The caber (Gaelic for tree or rafter) toss is probably the most well recognized event. It is also the only one in which the competitor is not striving for distance or height, but for accuracy. The objective of the caber toss is to stand the caber on end, pick it up, hold it steady in the vertical position for several seconds, then toss it end over end (known as turning) and have the end that was originally held come to rest pointing away from the thrower in as straight a line as possible. In a perfect throw, the held end will finish in a 12 o'clock position from the thrower who is at the 6 o'clock position. A perfect score of 12 o'clock is noted by the judge when he clasps or raises his hands above his head.
Competition cabers range between 15 and 20 feet in length and generally weigh from 70 to 130 pounds. Games have several cabers of differing lengths and weights, which must be successfully turned by the competitor before he can move on to the next size.

The weight throws for distance use three weights: 28, 42 and 56 pounds. The distance throws are measured from the back of the "trig", a wooden toeboard which the athlete may not cross. When the weights are thrown for distance, the athlete spins in a fashion similar to a discus thrower before releasing the weight. The weights themselves are blocks of stone or cylinders of metal with a handle attached. In the weight toss for height competitors use a 42 and 56 pound implement and is measured by a crossbar similar to the kind used for the high jump. Throwing the weight for height involves the athlete standing with his back towards the crossbar, swinging the weight between his legs and heaving it backwards and up over the bar. The bar is raised after each round until only one competitor is left.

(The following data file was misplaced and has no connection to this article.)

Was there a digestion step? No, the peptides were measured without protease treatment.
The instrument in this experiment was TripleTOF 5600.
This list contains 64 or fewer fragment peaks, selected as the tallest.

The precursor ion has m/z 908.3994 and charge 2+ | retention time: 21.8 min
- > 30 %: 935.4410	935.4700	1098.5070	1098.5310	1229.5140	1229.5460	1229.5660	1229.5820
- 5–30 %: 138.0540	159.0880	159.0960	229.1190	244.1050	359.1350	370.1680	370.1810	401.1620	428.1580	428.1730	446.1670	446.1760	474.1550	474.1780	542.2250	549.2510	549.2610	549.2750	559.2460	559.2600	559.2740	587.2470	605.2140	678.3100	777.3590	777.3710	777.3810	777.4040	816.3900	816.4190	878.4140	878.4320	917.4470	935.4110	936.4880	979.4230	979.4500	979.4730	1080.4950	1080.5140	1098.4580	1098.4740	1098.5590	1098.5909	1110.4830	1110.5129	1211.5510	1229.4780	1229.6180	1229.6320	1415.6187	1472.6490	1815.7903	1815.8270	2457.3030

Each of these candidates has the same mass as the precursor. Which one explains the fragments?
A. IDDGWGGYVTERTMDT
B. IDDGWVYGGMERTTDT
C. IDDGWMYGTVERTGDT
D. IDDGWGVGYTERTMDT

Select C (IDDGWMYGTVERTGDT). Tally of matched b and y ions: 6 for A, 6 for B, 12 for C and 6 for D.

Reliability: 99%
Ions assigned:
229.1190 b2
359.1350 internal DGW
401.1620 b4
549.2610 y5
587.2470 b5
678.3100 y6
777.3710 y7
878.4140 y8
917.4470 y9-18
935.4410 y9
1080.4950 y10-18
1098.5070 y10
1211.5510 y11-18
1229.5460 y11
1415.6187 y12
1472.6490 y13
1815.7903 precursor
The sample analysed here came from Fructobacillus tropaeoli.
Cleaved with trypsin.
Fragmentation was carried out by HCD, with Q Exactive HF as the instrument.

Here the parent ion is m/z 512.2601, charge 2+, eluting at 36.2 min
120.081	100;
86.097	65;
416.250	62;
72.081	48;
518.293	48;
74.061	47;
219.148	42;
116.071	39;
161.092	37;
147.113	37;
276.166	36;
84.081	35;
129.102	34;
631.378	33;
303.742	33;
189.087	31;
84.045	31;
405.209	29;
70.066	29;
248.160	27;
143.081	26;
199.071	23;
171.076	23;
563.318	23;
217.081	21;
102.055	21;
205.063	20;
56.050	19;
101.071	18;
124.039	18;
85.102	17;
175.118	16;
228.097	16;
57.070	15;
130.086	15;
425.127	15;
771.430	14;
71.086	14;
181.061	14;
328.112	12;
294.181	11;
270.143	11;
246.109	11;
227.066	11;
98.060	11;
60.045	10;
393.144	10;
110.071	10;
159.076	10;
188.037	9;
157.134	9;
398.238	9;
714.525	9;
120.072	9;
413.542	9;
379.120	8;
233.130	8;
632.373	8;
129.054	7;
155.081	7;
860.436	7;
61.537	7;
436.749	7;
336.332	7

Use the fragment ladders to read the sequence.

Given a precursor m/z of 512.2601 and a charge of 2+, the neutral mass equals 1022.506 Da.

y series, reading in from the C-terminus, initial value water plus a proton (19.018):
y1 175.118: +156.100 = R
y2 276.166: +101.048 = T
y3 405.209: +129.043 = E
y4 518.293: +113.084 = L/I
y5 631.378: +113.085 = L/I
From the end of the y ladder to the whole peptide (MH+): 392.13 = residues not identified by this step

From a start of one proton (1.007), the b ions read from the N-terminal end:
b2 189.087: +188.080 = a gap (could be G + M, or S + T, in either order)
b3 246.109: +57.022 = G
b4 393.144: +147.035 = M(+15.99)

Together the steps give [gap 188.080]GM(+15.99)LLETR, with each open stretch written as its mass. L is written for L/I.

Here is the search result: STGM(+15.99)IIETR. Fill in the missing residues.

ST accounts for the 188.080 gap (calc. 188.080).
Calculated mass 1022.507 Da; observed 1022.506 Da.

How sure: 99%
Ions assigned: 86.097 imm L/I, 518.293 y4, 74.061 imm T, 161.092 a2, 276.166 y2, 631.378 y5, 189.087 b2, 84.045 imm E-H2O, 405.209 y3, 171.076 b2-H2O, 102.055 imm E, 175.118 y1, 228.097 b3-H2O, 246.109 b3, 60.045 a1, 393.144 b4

Originally the stone throw was know as the "Manhood" stone because a boy had to throw the stone a designated distance in order to become a man. Traditionally a stone is picked out of a local river for each competition. There are two stone throw competitions, The Braemar style and the open style. The challenge of the Braemar style is that the stone weighs 23+ lbs. and must be thrown from a standing position. The open style of putting the stone is similar to the Olympic Shot Put, except that a smooth rounded stone weighing over 17 lb. is used. The athlete is allowed a 7'6" run up before releasing the stone. Every competitor is given three attempts at each weight and/or height and the best try is counted.




The sheaf toss uses a taller crossbar similar to the one used for the pole vault. The sheaf is a burlap bag stuffed with straw or similar filling material weighing 16 and 20 pounds. The sheaf is tossed over the crossbar using either a 2 or 3 tined pitchfork. The crossbar is raised after each round of attempts until only one competitor remains.

The Scottish hammer toss is similar to the Olympic hammer, but has a flexible wooden or PVC handle instead of a chain. The hammers are 16 and 22 pounds. Competitors stand with their back to the trig and whirl the hammer is a wide circle, releasing it behind them, over their shoulder.:-)